Cardinal Timothy M. Dolan of New York greets Pope Francis during his audience with cardinals March 15 at the Vatican. (CNS photo/L'Osservatore Romano)
Cardinal Timothy M. Dolan of New York greets Pope Francis during his audience with cardinals March 15 at the Vatican. (CNS photo/L’Osservatore Romano)

He’s a rockstar, literally bigger than life. His red cassock glows with the love of the Church. He’s a small town boy made good, real good, and this year he sat down with one-hundred and fourteen other cardinals to elect a new pope after Benedict XVI abdicated due to poor health, AND, he was elected president of the United States Catholic Conference of Bishops.

"Life Lessons from my Life with my Brother, Timothy Cardinal Dolan," by Bob Dolan. Available through Tau Publishing.
“Life Lessons from my Life with my Brother, Timothy Cardinal Dolan,” by Bob Dolan. Available through Tau Publishing.

No mean feat.

Timothy Cardinal Dolan was elevated to the College of Cardinals by Pope Benedict XVI in February of 2009 and his charismatic manner and indefatigable sense of humor have put him squarely in the public’s eye. His brother, Bob, took it upon himself to define the Cardinal for the rest of us with his book, “Life Lessons from My Life with my Brother, Timothy Cardinal Dolan.”

I understand that the book arrived in 2011 and that some of you may have already read it, but I just got hold of it so now I’m doing the review!

Like Lincoln in the log cabin, Cardinal Dolan’s beginnings were normal, lower middle class with a father who worked hard for his family and a mother who guided them through their years. Bob describes his brother as joyful and dedicated. As a child, Timothy held Mass once-a-week in the Dolan household, not particularly valid at the time, but a portent of things to come. I remember my son doing this and expected him to become a priest, and he almost did, but marriage got to him first!

Timothy’s teachers at Holy Infant grade school saw in him that special light and they did everything they could to support him. He once told his grandmother that he liked sitting in the front pew so he could be close to the priest because, he said, “I want to be him when I grow up.” Of course, Bob, the Lesser, told his grandmother, pointing at the usher taking the collection, “I want to be him when I grow up.”

Such is the differences between brothers.

As Timothy Dolan moved from parish priest to bishop to archbishop and finally to Cardinal, a mere heartbeat or two or three or more from the papacy, Brother Bob and family learned lessons about the Church and Christ that no one could deliver in the close, intimate way that the big brother in red could.

The book is a series of conversations and events between Bob and his big brother covering things like: The Joy of Grief, Where There’s Humor, There’s Hope, Embrace the Cross, The P-Word, the Beauty of Silence, and If it’s Not True, it Ought to Be!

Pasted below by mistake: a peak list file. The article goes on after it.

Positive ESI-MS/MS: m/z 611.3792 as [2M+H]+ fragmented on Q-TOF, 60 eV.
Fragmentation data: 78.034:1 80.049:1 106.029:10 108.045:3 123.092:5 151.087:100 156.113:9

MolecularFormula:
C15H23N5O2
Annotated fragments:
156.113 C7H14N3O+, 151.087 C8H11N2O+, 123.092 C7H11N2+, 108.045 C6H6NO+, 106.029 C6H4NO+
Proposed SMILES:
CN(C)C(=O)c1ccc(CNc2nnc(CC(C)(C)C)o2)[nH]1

Through it all, humor exudes. Once asked on a television show by a viewer if he ever gets sad or depressed. Cardinal Dolan answered, “Yes, every time I get on the scale!” His way of handling grief says quite a bit about the man in red. He said that we mourn because we will miss a loved one who has died, therefore, that loved one meant a great deal to us. Therefore further, we should find gratitude in grief that the Lord placed such a person in our lives.

Dolan taught his brother and family, that humor is a way to share in our imperfections, taking the Lord seriously, taking the Faith seriously, but never ourselves.

Can anyone guess what the “P” word is? Not penance, though Cardinal Dolan is big on our facing sinfulness and striving through penance to achieve a more holy life. Nope. The “P” word is “pope.” Once Dolan was elevated, speculation ran rampant when Benedict XVI abdicated but Cardinal Dolan wouldn’t hear of any such speculation about him because his humility would not allow him.

Dolan’s approach to miracles, artifacts, and special things like the Shroud of Turin is interesting. Of them, he says, “Se non e vero e ben trovato,” an old Italian saying that roughly translates to “If it’s not true, it ought to be.” Delightfully profound, Dolan claims that there are always going to be things we can’t explain that the Faith will produce but that our belief in them always carries a power that can convert others; a good approach, especially in today’s miasma of relativism.

The book is filled with photographs of Cardinal Dolan and his family, and even though Bob took most of them, there are a couple of him with his big brother.

Published by local Tau Publishing, a great read for all.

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